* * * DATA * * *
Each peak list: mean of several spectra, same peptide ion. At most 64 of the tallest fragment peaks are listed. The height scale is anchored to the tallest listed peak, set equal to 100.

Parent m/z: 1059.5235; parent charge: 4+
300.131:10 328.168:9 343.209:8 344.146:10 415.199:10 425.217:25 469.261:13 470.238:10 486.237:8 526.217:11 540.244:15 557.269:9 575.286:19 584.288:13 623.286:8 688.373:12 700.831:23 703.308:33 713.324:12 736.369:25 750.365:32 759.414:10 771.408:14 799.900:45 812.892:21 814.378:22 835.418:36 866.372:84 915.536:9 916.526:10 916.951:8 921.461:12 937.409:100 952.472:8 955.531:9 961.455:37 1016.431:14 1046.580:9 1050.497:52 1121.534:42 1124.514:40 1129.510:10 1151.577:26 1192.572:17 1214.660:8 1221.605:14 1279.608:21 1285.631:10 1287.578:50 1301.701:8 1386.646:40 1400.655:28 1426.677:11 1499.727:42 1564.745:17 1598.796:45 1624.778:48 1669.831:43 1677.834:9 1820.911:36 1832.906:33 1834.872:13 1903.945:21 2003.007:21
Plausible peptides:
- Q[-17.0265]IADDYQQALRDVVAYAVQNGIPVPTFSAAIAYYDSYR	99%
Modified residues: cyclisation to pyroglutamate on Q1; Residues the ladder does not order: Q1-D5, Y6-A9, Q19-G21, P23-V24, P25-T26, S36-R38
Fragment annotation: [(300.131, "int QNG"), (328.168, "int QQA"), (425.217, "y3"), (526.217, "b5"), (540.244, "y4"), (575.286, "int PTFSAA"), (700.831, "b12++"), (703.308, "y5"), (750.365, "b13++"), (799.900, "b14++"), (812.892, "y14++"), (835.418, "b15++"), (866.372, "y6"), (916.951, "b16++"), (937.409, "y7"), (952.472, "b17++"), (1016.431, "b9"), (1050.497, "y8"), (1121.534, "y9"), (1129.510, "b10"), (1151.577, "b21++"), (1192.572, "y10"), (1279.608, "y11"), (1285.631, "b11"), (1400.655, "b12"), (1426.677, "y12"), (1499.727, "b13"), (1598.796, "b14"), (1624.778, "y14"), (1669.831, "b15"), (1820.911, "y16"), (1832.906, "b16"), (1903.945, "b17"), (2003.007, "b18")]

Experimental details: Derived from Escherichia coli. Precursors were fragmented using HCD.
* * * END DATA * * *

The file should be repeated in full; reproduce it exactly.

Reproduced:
Each peak list: mean of several spectra, same peptide ion. At most 64 of the tallest fragment peaks are listed. The height scale is anchored to the tallest listed peak, set equal to 100.

Parent m/z: 1059.5235; parent charge: 4+
300.131:10 328.168:9 343.209:8 344.146:10 415.199:10 425.217:25 469.261:13 470.238:10 486.237:8 526.217:11 540.244:15 557.269:9 575.286:19 584.288:13 623.286:8 688.373:12 700.831:23 703.308:33 713.324:12 736.369:25 750.365:32 759.414:10 771.408:14 799.900:45 812.892:21 814.378:22 835.418:36 866.372:84 915.536:9 916.526:10 916.951:8 921.461:12 937.409:100 952.472:8 955.531:9 961.455:37 1016.431:14 1046.580:9 1050.497:52 1121.534:42 1124.514:40 1129.510:10 1151.577:26 1192.572:17 1214.660:8 1221.605:14 1279.608:21 1285.631:10 1287.578:50 1301.701:8 1386.646:40 1400.655:28 1426.677:11 1499.727:42 1564.745:17 1598.796:45 1624.778:48 1669.831:43 1677.834:9 1820.911:36 1832.906:33 1834.872:13 1903.945:21 2003.007:21
Plausible peptides:
- Q[-17.0265]IADDYQQALRDVVAYAVQNGIPVPTFSAAIAYYDSYR	99%
Modified residues: cyclisation to pyroglutamate on Q1; Residues the ladder does not order: Q1-D5, Y6-A9, Q19-G21, P23-V24, P25-T26, S36-R38
Fragment annotation: [(300.131, "int QNG"), (328.168, "int QQA"), (425.217, "y3"), (526.217, "b5"), (540.244, "y4"), (575.286, "int PTFSAA"), (700.831, "b12++"), (703.308, "y5"), (750.365, "b13++"), (799.900, "b14++"), (812.892, "y14++"), (835.418, "b15++"), (866.372, "y6"), (916.951, "b16++"), (937.409, "y7"), (952.472, "b17++"), (1016.431, "b9"), (1050.497, "y8"), (1121.534, "y9"), (1129.510, "b10"), (1151.577, "b21++"), (1192.572, "y10"), (1279.608, "y11"), (1285.631, "b11"), (1400.655, "b12"), (1426.677, "y12"), (1499.727, "b13"), (1598.796, "b14"), (1624.778, "y14"), (1669.831, "b15"), (1820.911, "y16"), (1832.906, "b16"), (1903.945, "b17"), (2003.007, "b18")]

Experimental details: Derived from Escherichia coli. Precursors were fragmented using HCD.